Testing For SQL Injection Vulnerabilities using OWASP ZAP

Asaf Sahar
6 min readJun 16, 2023

In this blog post, I will explain SQL Injection (SQLi) and how to test for it using the OWASP ZAP tool. OWASP ZAP is one of the leading tools for testing web security vulnerabilities. It’s free and open-source software.

SQL Injection at a glance

SQL Injection (SQLi) is the ability to interfere with queries that an application makes to its database. There are many types of SQLi, but I will explain the concept with a simple example.

Example:

On many websites, there is a login screen. When clicking the submit button, the username and password fields are sent to the server.

In our example, the server sends the following SQL query to its database:

SELECT * FROM USERS WHERE USERNAME = 'username' AND PASSWORD='password'

Do you think it would be interesting to log in as another user without a password? I believe you do :)

To change the query and perform a login as another user without a password, we can send a username as other_username’ — and the SQL query will look like:

SELECT * FROM USERS WHERE USERNAME = 'other_username'-- AND PASSWORD='password'

PASSWORD

‘ --’ is a comment in SQL, so the AND PASSWORD=’password’ part will be commented out. If the website doesn’t check the input that arrives from the client, the attack will succeed.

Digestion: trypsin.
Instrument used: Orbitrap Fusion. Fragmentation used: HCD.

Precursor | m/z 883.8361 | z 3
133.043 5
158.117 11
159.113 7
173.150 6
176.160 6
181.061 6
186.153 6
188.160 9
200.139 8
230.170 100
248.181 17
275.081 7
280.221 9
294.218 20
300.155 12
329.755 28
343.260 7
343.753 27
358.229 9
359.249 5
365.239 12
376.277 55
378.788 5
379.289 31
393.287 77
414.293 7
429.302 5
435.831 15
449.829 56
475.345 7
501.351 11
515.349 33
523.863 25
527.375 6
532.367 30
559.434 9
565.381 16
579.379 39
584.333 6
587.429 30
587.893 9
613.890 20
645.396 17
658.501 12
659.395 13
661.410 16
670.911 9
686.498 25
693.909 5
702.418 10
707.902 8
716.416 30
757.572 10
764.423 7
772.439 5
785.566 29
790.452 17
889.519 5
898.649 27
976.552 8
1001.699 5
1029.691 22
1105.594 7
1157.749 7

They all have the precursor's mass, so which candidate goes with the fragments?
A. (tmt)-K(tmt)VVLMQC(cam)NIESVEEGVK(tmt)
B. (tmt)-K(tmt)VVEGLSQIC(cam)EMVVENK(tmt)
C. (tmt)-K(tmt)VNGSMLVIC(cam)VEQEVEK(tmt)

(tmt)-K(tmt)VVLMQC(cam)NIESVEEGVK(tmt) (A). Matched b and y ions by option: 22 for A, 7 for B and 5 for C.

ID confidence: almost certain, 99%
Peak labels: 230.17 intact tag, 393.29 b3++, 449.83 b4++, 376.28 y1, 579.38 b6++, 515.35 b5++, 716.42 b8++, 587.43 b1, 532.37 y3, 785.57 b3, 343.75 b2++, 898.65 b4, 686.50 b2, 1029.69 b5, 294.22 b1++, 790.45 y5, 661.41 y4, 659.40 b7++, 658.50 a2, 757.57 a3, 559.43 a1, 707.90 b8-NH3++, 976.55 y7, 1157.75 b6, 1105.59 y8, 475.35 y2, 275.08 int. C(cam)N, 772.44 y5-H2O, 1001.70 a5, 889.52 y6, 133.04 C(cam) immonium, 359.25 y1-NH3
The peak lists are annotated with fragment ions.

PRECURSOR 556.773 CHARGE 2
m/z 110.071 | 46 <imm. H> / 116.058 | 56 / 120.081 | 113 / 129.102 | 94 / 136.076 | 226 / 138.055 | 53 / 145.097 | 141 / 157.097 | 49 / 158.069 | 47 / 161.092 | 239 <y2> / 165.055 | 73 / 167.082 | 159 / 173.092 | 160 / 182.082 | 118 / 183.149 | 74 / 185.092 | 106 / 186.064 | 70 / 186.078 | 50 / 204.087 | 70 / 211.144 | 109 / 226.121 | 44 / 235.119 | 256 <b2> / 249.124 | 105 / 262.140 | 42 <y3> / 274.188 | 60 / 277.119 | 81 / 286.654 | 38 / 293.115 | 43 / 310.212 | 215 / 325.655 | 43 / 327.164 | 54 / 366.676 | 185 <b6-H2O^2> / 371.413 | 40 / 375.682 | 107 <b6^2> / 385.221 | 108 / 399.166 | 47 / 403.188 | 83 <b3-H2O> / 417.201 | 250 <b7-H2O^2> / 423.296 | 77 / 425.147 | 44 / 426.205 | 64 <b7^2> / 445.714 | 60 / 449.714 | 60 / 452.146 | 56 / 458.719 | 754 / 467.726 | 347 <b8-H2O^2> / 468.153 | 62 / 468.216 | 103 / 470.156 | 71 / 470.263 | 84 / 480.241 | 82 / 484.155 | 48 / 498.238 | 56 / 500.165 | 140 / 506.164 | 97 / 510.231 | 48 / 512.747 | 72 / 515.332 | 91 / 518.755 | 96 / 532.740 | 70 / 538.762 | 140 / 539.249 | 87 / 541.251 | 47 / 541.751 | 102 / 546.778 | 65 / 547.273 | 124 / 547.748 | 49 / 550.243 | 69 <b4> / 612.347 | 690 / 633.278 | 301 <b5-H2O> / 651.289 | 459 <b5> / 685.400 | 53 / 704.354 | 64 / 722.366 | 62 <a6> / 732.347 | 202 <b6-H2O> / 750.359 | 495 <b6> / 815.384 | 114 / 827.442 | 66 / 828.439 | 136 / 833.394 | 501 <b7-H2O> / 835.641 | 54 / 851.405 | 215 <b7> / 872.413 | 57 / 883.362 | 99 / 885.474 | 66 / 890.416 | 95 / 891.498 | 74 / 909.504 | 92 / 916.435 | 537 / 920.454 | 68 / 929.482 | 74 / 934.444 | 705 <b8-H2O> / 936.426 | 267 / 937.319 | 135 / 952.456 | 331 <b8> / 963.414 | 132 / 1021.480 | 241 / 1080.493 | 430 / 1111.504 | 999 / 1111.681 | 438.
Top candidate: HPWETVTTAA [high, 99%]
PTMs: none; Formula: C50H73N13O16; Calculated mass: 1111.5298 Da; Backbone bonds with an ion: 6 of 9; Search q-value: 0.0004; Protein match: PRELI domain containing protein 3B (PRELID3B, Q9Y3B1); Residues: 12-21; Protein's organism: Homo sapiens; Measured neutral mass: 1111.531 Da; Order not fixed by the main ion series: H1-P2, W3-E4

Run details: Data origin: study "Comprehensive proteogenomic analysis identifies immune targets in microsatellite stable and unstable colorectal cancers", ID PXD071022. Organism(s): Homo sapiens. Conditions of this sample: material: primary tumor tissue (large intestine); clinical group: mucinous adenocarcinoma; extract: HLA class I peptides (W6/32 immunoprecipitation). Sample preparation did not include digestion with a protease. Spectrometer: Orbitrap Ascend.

If you were looking for information about SQLi, I believe that you are already familiar with SQL commands. Being familiar with SQL queries can help you understand how this attack works.

Remarks:

  • In the real world, it is unlikely to be implemented this way, but this example helps understand the concept of performing an SQLi attack.
  • In some cases, we might need to find a way to interfere between the client (browser) and the server. ZAP has this capability, but if you are also familiar with the Burp Suite tool, you can find a detailed guideline for that in the blog post I wrote about Information Disclosure vulnerability at this link.

If you want to test your website for SQL Injection Vulnerabilities, keep reading…

Install OWASP ZAP

First, download OWASP ZAP (from now on, I will refer to it as ZAP) from https://www.zaproxy.org/download/ according to your operating system.

After the installation is completed, launch ZAP. It will ask you if you want to save the current session or not; I usually don’t save it.

Also, it will open the add-on installer; you can close it for now.

Define SQL Injection policy

After loading ZAP, the next step is to define a policy that focuses on SQLi. In a policy we can define which vulnerabilities we want to scan, their strength and what is our threshold to get alerts.

To define a policy in ZAP:

  1. Go to Analyze -> Scan Policy Manager.
  2. Click on Add and enter the name in the Policy field (I use SQL_Injection).
  3. We want to disable everything and only keep SQLi available. To do that, we will set the Threshold to ‘Off’ and click on the Go button that appears to the right of the Rules label.
  4. Go to the Injection menu on the left, select ‘SQL Injection’ as the Test Name, and change it to Default. Return to the Scan Policy; your policy should look like this: